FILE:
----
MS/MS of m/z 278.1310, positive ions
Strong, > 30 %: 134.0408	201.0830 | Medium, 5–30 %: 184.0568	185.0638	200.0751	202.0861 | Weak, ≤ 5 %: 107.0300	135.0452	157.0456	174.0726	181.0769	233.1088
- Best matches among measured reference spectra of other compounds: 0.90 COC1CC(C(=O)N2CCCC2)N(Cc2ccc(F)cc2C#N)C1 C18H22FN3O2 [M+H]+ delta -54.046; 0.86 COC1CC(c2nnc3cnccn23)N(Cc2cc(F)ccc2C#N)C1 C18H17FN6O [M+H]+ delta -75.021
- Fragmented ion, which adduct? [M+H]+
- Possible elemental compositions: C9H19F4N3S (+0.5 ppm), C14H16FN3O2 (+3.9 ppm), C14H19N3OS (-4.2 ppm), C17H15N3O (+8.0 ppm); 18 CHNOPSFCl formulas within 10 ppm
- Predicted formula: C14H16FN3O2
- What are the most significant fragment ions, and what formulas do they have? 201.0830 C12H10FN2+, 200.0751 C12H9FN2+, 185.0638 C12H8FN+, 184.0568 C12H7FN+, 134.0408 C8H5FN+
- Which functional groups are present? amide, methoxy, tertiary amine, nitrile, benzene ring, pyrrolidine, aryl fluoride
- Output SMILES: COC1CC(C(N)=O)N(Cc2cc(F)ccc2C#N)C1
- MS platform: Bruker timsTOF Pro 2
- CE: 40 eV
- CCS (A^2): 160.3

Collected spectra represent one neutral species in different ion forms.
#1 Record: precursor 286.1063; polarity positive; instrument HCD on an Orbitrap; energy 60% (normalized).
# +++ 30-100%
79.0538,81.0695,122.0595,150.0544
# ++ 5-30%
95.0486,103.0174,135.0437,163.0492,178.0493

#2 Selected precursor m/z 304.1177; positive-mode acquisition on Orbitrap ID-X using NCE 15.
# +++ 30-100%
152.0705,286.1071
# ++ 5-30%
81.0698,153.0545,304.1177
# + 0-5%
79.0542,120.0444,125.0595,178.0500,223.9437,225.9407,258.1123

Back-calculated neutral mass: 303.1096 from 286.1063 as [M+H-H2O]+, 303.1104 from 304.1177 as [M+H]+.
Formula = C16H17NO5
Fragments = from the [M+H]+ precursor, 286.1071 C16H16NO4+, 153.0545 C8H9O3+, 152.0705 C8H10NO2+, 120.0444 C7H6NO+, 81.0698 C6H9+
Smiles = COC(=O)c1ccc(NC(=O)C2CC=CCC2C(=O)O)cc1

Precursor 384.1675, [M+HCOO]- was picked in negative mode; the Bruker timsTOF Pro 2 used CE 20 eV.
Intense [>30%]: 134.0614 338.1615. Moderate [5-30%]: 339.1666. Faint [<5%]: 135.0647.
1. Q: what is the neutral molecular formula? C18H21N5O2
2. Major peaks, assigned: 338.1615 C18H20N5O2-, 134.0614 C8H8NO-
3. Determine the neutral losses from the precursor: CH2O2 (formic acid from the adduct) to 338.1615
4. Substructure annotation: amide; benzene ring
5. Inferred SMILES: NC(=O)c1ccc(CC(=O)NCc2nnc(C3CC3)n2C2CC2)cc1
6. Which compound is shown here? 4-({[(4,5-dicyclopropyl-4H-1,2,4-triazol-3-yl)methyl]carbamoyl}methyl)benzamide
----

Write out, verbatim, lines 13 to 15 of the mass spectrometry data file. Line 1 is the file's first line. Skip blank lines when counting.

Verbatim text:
Collected spectra represent one neutral species in different ion forms.
#1 Record: precursor 286.1063; polarity positive; instrument HCD on an Orbitrap; energy 60% (normalized).
# +++ 30-100%